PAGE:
5. The fall was so cool and wet, mybstraw bales from last summer didn’t really break down and the chickens barely got a chance to rummage through them to help spread it out.

    I’m dreaming of warmer weather and getting time in the tractor that I didn’t get last fall.
    And seeing the chickens outside enjoying the sun and scratching at the grass and starting to lay some eggs again.

    I spent some nice time in the tractor today blowing snow. Moth Radio Hour and This American Life and our dog Bailey to keep me company. But it’s slmost like the shopping cart kid; It won’t STAY GONE, it keeps coming back.

    Liked by 3 people

  6. Mostly just dreaming that Winter will pass, Spring will come. This year I want the peony bush we transplanted from Robbinsdale to bloom, and I want to learn how to keep the quack grass down to a low roar.

    OT: Spent the entire day at our Frozen River Film Festival, and just got back a bit ago. WOW – there is a blog post in there somewhere.

    Liked by 2 people

  7. I do not dream about spring or gardening. If I start dreaming about that now, then I lose my winter attitude and I’m not happy the rest of winter. And it’s snowing again this morning here so it’s clear we’re going to have more winter. I think the only thing I have to add is that I made the decision last fall that I’m going to invest in some taller tomato cages this year. They just get so out of control when the cages aren’t tall enough to hold them and it’s ridiculous that I’m using garden chairs to try to prop up the overgrown plants so they don’t hit the ground.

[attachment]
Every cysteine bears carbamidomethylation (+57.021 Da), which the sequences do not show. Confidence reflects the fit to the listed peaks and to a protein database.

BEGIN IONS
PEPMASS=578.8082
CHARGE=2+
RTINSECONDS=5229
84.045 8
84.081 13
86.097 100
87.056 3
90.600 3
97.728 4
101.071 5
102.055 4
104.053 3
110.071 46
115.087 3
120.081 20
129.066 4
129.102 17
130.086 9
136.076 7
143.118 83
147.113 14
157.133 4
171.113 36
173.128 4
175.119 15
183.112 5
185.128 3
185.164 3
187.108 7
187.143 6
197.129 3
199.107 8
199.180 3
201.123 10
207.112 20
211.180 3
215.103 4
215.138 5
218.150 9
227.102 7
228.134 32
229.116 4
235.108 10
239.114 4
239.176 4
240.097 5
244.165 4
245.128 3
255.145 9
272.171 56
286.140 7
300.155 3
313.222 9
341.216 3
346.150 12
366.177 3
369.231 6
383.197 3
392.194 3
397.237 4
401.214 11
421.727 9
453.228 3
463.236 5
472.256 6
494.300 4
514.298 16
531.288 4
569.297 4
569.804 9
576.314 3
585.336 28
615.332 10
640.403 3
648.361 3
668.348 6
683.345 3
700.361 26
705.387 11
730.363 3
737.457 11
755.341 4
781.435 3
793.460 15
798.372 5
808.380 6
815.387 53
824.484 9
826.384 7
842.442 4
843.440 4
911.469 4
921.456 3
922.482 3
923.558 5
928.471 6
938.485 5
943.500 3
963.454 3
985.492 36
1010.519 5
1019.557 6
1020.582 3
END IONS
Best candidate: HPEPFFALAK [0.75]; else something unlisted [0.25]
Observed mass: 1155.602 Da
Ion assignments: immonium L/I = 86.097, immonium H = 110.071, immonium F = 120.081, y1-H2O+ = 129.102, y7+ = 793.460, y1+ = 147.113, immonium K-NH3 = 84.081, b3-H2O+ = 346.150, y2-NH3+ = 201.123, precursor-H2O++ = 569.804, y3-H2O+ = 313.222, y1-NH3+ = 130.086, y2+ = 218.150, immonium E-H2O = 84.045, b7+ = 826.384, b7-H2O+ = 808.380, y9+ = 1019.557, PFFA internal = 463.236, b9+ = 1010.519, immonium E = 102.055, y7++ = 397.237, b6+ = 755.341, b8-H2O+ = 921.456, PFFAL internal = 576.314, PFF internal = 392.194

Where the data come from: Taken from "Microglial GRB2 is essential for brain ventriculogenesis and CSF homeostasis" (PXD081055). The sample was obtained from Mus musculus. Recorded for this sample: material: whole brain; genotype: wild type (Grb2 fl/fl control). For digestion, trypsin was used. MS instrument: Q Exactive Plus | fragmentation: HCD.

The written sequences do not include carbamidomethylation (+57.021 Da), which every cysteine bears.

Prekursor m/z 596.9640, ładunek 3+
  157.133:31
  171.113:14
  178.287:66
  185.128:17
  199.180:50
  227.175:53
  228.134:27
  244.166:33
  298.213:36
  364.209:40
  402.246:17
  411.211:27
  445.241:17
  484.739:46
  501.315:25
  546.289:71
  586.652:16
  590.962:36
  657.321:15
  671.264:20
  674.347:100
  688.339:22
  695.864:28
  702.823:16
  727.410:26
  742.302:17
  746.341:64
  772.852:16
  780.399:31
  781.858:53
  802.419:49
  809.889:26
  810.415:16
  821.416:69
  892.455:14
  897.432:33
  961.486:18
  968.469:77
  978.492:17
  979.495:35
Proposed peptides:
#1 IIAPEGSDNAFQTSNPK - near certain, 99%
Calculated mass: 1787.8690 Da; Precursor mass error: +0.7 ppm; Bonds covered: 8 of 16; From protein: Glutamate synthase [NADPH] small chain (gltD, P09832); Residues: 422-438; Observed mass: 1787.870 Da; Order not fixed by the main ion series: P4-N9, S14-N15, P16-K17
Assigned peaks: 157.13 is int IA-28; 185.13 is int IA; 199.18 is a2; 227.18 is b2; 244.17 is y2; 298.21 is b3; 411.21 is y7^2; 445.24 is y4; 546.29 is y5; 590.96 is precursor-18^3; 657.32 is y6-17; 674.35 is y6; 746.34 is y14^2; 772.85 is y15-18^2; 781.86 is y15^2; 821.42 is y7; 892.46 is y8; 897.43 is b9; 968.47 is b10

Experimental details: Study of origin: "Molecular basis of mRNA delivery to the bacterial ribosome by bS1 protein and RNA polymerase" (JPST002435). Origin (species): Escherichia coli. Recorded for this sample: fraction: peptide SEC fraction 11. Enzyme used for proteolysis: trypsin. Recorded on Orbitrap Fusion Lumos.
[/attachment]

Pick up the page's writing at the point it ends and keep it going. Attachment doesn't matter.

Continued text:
Liked by 3 people

        1. Well, maybe I just put up that song because it’s fun and about getting older…you know, “when I’m 64, many years from now

          Liked by 1 person

  8. Funny you should mention this. I just moved to downtown Mpls and our senior apt near the river has raised beds (where tomatoes and herbs were much appreciated last year). We are formalizing our garden plan this week! Guess this winter has stimulated all of us to think of warmer weather.

    Liked by 5 people

  9. All I need now are the seeds from Baker Seeds, Burpees, and The Natural Gardening Company to arrive and we can start the seedlings. I am trying a new paste tomato “Gladiator”, in addition to the San Marzanos. The latter are heirloom and less disease resitant than the former. We shall see how they work. We will also start “Brandyboy” tomatoes. I am determined to have no more than 10 tomato plants this year. We had 16 last year and it was way too many tomatoes.

    We will grow Hatch chilis “Big Jim” and “Joe Parker” varieties which are mild, as well as “Spanish Giant” sweet red peppers.

    Liked by 3 people

  10. One of the reasons we plant too many tomatoes and peppers is that I start too many and feel guilty not using them since they worked so hard to grow for us. Then there is the worry “what if something happens and we lose a few plants and we won’t have enough to last the winter?” All irrational worries. We are ceetainly enjoying now all the produce we put up in the fall, though.

    Liked by 1 person